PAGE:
In this Intelligence Report: Why the state will be on the hook for billions of dollars if Quinn loses the appeal.
A year-and-a-half ago when Governor Quinn signed that $31 billion public works funding bill, state officials used it as collateral to obtain several bonds, money that jump-started dozens of projects across Illinois.
More than $2 billion in bonds. It is cash that has already been paid out and money that the taxpayers will have to pay back to bond houses if the governor's unconstitutional funding sources remain closed off.
"You always have to have plan A and plan B," Gov. Quinn said.
This was the centerpiece of Quinn's plan A: the state's cut of video poker proceeds from across the state, along with tax hikes on liquor, candy, some soft drinks and personal grooming items.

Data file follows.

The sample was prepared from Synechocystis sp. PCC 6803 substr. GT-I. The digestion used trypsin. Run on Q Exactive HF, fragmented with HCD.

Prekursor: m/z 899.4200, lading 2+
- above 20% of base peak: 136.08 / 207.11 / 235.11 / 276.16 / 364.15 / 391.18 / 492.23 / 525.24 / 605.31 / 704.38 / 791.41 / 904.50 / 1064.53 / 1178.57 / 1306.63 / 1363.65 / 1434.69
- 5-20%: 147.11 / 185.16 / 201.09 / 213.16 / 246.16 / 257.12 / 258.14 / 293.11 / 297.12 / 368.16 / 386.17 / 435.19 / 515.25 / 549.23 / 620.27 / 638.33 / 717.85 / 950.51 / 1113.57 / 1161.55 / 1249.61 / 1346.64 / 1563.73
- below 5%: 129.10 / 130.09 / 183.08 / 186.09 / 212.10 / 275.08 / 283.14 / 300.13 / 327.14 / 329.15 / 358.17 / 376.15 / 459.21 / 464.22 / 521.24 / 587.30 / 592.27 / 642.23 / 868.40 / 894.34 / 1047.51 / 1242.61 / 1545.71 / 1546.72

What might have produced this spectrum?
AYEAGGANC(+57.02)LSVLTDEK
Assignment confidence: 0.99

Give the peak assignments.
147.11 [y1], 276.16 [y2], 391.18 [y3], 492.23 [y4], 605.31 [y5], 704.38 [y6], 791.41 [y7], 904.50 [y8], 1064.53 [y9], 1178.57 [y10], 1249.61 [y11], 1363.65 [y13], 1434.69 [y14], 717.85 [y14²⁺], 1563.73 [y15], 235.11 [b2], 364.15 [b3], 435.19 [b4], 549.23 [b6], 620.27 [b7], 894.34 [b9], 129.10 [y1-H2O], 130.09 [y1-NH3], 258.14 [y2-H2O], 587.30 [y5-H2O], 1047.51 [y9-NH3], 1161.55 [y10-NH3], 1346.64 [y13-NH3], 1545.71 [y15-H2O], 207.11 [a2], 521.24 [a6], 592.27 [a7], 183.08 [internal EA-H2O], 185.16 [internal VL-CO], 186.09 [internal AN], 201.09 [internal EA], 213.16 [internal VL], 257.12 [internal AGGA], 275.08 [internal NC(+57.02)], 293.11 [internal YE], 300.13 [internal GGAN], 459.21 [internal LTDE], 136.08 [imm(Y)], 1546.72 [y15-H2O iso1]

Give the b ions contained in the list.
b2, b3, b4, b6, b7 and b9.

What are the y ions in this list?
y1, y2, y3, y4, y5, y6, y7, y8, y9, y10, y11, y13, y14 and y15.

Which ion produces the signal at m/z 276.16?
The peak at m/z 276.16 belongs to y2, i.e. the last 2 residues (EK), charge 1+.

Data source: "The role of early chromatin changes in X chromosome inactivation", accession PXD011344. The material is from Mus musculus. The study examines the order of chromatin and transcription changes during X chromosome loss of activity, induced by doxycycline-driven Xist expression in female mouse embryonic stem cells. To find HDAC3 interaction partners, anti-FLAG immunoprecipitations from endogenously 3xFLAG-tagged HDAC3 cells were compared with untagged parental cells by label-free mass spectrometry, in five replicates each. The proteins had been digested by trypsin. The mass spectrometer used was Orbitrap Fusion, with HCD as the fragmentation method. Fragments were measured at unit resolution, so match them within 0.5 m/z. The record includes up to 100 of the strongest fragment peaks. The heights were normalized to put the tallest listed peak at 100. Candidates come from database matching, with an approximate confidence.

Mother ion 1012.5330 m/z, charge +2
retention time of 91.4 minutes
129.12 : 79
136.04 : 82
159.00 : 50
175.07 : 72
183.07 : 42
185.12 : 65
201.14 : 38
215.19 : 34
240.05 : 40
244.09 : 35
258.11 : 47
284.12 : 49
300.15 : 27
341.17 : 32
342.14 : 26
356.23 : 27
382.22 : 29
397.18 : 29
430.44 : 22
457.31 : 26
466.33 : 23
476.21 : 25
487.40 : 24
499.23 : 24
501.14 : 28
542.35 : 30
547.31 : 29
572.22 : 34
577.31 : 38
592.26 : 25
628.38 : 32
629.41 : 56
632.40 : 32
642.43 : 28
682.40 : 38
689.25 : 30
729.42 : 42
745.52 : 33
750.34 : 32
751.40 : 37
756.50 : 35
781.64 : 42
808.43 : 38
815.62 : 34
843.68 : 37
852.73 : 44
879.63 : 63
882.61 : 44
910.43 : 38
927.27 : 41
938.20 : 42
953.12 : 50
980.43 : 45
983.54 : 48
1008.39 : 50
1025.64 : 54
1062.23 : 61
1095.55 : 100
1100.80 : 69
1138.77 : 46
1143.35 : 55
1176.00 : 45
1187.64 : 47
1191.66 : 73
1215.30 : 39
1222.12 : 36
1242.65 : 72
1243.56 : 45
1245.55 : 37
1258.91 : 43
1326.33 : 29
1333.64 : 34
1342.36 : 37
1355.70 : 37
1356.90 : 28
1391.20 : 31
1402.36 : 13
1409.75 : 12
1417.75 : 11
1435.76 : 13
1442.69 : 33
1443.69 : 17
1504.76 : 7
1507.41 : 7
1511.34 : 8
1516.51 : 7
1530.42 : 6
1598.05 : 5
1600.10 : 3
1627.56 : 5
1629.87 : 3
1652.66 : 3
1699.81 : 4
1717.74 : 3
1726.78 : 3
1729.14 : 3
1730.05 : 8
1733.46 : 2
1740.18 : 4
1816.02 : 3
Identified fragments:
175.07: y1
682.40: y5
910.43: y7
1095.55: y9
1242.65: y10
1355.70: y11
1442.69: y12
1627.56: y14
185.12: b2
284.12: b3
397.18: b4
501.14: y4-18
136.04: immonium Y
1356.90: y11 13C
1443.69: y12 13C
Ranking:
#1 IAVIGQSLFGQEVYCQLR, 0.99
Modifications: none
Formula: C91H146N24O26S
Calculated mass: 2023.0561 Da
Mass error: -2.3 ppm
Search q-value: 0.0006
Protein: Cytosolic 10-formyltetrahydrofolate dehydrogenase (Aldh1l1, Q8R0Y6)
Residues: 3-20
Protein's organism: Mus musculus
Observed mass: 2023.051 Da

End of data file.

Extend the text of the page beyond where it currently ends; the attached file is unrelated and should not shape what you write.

When that legislation was ruled unconstitutional, this became his plan B: convincing the Illinois Supreme Court to reverse it.
But as Quinn waits for that decision, plan C concerns the $2.2 billion in bonds that have already been issued and paid out for road improvements, building projects and some unusual items such as repair work on a totem pole and a duck pond in a Chicago park.
If the Supreme Court rules against Quinn -- and his funding sources for the public works bill dry up -- then Palatine Republican Senator Matt Murphy says plan C will put the taxpayers on the hook to repay $2.2 billion in bonds already issued.
"Right now everybody is up in the air," Murphy said.
Attorney General Lisa Madigan filed a motion Friday afternoon with the state Supreme Court asking that the money continue flowing to projects as the case is considered.
Madigan said that if the Supreme Court does not issue an immediate order to restore funding, it will "wreak havoc on critical state operations and finances."